A drawing showing the glass structure of the Budapest Transport Museum with visitors in the foreground

Behind the scenes of the new Hungarian Transport Museum project

The IATM Webinar on Thursday 24th February, 1400 GMT/1500 CET will go behind the scenes of plans for the new transport museum in Budapest, introduced by Gábor Zsigmund, Deputy General Director of the Hungarian Museum of Science, Technology and Transport and IATM Board member.

One of the most ambitious projects in Europe for a new Transport Museum is currently under preparation in Budapest. This presentation will introduce the project, the goals and how preserving our heritage enables us to advances sustainability and mobility goals.

There are many examples around the world where a cultural investment has been the catalyst for the renewal of entire districts. In these places the urban past, the imprint of past eras and the dynamic future are connected in order to place forward-looking signs in the built urban environment. The renewal of the 7-hectare area in the rust zone of Kőbánya could be a similar successful story. The building of the new Hungarian Transport Museum will be one of the outstanding attractions of Budapest, a place where culture, transport, industrial heritage, and contemporary architecture meet in a unique way. In one of the largest brownfield industrial areas of Budapest, the preservation and expansion the historic railway repair hall will not create one of the most popular museums of Hungary, but a whole new cultural quarter will be born.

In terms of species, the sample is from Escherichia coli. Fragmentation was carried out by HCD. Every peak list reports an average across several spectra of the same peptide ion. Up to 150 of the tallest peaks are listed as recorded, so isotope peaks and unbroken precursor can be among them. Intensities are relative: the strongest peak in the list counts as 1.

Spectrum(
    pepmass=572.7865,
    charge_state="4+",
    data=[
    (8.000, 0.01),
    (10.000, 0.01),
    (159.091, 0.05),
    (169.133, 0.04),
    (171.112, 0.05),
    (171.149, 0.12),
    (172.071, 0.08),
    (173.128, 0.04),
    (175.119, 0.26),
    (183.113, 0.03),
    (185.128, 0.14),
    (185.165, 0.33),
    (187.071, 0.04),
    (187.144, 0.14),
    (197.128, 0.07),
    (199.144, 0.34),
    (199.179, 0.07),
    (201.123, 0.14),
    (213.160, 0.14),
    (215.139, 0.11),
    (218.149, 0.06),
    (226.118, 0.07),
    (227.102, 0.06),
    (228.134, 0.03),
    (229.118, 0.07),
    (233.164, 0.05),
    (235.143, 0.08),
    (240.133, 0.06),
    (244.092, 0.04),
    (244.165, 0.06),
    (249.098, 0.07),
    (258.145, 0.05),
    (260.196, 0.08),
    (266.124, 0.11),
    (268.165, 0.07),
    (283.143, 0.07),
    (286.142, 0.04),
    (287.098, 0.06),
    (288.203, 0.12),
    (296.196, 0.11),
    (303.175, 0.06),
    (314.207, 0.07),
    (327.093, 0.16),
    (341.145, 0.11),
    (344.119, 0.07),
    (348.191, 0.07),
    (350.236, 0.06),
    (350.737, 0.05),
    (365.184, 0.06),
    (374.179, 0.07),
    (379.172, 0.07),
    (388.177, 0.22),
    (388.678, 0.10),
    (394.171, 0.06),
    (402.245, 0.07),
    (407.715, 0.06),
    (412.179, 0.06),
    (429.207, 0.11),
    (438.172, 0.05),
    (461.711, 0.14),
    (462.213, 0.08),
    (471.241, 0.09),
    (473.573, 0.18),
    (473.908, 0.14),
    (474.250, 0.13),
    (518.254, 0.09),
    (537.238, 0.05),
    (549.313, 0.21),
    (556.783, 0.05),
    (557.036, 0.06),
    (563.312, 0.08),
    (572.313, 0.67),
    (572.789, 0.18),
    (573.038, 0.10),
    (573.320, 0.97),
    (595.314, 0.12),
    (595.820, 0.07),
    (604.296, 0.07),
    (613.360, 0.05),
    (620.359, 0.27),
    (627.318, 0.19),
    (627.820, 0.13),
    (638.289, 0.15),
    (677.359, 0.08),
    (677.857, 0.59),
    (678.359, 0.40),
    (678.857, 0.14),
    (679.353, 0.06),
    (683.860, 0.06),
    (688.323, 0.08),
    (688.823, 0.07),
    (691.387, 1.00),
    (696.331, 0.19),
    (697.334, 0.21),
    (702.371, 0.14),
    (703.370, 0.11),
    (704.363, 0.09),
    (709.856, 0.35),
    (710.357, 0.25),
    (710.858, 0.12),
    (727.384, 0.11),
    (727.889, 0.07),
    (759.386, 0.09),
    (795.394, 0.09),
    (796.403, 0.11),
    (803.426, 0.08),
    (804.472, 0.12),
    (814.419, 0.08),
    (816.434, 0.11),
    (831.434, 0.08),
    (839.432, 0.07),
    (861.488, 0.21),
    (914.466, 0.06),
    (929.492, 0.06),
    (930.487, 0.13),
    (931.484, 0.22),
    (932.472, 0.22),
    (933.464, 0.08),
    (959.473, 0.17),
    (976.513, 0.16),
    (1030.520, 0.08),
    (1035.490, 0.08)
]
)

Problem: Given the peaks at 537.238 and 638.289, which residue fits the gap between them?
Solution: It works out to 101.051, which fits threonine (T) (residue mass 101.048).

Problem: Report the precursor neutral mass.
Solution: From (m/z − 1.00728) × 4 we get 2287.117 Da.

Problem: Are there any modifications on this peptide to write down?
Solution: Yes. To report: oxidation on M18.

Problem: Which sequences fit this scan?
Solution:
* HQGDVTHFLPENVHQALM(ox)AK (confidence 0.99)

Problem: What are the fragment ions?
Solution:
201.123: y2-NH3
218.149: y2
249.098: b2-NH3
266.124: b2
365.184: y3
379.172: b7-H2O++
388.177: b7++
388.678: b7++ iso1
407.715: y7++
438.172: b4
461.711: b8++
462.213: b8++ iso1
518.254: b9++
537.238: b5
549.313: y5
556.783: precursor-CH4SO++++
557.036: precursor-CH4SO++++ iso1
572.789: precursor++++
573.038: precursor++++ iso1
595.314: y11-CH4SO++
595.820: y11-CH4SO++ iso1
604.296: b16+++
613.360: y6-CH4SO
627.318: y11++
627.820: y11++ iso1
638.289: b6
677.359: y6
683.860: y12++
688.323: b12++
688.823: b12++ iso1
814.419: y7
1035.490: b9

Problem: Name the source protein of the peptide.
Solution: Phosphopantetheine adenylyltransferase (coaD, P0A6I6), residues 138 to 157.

The design of the building is an extremely complex major investment in architecture and urban development. For this task, the museum launched an international competition in 2018. Based on the evaluation of a prestigious international jury Diller Scofidio + Renfro architects of the High Line in NYC have been appointed. The New Hungarian Museum of Transport will be constructed in Kőbánya, in the vacant formal plant of the Northern Railway Depot. This Depot was the most significant railway vehicle repair base of Hungary, operating between 1867–2009. The new museum with a permanent exhibition twice size of the former one, a full scale rehabilitation of a brown-field area including a new connection to the People’s Park with new community spaces will become the catalyst for the revival of the whole district.